Exploring Sexual Identity through Essentialism, Social Construction, and Goffman’s Stigma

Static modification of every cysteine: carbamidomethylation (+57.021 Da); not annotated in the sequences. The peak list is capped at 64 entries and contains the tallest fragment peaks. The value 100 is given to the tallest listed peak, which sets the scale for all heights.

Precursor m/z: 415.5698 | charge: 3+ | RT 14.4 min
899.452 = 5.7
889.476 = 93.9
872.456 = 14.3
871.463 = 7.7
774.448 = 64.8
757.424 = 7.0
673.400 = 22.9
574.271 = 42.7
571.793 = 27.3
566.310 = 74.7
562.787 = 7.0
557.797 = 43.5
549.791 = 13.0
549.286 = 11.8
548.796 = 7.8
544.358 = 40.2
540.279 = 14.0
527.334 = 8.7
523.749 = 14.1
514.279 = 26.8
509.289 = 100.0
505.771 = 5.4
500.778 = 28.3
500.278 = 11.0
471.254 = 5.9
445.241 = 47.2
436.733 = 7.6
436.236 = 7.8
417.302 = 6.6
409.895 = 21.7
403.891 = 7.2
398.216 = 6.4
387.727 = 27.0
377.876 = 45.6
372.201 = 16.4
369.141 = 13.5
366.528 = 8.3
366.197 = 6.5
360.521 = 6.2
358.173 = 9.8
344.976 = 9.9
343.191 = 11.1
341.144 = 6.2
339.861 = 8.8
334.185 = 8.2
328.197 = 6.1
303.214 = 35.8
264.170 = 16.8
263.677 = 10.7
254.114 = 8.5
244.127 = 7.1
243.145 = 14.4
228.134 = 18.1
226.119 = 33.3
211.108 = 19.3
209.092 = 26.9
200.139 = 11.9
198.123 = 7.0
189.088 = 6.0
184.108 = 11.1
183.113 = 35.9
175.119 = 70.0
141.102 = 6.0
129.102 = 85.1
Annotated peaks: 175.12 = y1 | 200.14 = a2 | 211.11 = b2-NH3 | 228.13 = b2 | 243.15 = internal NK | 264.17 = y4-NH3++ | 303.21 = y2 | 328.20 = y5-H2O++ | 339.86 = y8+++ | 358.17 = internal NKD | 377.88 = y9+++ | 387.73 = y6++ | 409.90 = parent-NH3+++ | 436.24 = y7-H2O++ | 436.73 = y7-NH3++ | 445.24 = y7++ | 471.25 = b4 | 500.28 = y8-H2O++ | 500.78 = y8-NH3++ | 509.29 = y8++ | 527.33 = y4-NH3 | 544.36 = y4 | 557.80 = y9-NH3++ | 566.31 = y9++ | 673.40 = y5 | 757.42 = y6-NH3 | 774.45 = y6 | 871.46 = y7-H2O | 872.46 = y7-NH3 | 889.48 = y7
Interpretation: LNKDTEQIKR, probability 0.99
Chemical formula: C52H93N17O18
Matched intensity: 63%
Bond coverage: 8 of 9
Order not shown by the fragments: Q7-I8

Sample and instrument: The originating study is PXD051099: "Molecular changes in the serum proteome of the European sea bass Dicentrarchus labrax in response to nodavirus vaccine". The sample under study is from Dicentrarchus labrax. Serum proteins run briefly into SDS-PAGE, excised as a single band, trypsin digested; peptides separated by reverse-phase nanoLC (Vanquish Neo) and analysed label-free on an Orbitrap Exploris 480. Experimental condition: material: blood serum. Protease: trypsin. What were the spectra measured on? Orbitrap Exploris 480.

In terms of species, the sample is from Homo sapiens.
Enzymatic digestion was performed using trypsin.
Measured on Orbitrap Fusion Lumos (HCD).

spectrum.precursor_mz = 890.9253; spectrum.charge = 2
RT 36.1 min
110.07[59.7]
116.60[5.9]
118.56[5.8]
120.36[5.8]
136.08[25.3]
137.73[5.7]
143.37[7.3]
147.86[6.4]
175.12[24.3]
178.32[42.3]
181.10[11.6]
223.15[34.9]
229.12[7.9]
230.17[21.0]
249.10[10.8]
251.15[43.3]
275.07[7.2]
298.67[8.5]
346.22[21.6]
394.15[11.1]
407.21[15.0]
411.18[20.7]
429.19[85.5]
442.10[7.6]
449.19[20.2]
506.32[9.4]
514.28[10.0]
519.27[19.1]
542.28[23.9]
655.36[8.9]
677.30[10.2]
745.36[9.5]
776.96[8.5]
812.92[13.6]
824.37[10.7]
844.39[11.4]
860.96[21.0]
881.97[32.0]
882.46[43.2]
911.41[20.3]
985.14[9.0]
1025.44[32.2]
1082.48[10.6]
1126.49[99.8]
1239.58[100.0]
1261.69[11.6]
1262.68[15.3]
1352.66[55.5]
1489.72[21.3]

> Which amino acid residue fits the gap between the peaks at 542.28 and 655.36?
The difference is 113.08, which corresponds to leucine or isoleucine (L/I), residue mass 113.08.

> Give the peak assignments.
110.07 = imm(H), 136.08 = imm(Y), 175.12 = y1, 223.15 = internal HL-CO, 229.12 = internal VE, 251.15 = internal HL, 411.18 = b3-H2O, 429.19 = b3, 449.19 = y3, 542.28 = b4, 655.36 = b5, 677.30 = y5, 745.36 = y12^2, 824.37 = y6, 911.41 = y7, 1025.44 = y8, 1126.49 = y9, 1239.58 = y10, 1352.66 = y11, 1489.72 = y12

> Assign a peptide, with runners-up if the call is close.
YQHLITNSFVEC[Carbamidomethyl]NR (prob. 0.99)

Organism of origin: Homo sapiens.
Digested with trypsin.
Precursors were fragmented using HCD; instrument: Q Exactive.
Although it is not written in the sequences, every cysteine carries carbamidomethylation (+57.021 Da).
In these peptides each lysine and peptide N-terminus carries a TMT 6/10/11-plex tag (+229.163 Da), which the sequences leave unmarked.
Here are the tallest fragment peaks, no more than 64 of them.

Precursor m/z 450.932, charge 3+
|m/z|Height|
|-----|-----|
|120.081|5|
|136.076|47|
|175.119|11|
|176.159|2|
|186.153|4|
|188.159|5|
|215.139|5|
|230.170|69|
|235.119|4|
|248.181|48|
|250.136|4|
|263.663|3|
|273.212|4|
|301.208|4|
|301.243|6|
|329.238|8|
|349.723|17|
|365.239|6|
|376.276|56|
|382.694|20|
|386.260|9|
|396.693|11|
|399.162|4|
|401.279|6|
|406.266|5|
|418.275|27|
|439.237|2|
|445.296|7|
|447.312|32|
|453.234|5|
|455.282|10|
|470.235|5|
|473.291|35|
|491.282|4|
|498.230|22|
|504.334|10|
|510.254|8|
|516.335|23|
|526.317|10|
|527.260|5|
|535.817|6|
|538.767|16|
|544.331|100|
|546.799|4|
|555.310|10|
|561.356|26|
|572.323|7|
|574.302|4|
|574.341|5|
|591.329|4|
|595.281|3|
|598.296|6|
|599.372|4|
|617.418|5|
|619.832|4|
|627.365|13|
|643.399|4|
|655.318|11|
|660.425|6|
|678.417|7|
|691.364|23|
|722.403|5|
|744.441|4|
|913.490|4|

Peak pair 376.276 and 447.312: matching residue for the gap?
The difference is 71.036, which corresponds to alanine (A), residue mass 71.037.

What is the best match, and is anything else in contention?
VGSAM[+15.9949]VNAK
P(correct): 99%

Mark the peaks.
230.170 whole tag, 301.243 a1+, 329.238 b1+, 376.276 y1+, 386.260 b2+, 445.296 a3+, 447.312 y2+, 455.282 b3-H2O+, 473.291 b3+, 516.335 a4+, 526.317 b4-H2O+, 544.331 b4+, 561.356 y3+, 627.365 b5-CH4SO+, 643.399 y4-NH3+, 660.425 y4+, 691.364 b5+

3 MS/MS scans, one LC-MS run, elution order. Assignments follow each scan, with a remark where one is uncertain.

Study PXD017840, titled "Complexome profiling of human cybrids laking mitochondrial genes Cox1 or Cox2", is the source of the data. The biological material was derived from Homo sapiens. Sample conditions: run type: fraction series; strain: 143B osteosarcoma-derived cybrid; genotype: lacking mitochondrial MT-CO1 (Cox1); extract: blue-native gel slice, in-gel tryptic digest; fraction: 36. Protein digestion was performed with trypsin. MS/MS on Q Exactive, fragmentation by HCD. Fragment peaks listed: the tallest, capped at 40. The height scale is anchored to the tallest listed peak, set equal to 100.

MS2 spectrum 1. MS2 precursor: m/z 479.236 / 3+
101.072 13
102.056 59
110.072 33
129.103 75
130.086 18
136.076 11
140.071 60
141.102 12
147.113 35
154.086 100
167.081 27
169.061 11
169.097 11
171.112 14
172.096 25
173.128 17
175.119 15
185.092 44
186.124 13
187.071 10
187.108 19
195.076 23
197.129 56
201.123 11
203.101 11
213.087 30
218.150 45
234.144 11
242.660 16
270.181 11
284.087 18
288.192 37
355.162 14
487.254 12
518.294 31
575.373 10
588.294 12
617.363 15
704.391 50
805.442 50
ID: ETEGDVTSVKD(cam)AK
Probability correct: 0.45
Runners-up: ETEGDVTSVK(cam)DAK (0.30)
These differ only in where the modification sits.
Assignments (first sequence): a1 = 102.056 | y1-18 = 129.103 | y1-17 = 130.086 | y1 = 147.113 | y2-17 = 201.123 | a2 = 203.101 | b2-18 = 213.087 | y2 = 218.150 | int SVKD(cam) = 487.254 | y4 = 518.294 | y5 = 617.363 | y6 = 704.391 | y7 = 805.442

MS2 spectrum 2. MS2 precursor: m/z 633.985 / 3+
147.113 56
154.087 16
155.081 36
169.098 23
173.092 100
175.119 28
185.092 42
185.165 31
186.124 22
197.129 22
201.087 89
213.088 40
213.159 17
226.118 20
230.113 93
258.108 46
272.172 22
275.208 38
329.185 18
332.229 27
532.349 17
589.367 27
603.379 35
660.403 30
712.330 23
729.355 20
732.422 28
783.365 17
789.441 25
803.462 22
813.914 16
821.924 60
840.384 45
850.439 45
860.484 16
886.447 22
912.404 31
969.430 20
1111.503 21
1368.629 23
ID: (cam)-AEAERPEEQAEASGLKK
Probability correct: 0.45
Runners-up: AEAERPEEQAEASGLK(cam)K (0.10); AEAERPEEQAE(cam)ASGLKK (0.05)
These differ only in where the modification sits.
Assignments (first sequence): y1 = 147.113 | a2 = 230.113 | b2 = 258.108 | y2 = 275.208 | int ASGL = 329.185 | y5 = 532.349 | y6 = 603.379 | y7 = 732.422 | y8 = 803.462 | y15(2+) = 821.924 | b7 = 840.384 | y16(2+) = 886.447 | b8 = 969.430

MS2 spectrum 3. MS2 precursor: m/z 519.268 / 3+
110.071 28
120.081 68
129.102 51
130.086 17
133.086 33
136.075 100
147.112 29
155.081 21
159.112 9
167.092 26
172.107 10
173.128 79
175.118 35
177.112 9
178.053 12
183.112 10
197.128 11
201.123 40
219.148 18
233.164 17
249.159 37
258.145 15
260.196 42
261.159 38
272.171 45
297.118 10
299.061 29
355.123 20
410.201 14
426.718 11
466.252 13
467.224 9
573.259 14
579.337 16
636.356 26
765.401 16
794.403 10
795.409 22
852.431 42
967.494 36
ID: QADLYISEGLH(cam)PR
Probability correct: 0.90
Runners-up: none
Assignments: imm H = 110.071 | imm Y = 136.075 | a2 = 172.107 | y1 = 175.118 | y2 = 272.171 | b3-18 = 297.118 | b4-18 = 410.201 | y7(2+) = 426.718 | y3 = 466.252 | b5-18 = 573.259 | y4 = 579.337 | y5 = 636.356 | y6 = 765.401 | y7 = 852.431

Sexual identity has become an increasingly prominent topic in popular culture lately. From a hit song about girl-on-girl kissing to the record number of gay, lesbian, bisexual, and transgender characters on television this season, according to the Gay & Lesbian Alliance against Defamation, exploration of sexual identity is becoming more and more accepted in society. Despite this increased awareness of sexual diversity in the media, many people do not begin exploring their own sexuality until adolescence or later, giving sexual identity less time to develop in a person. Thus, it is quite common for people to still be unsure of their sexual identity during early and even middle adulthood. Due to the complexity of sexual identity development and discovery, the field of research in sexual identity is varied. In this paper I explore two opposing theories on the topic, essentialism and social construction. Essentialism assumes an innate, biological source of sexual orientation, whereas social construction argues that sexual orientation is constructed based on society. I give the background of and evaluate both of these theories and then discuss any ways in which the two might be synthesized. Finally, I discuss Goffman’s theory of stigma in light of sexual orientation and these two theories.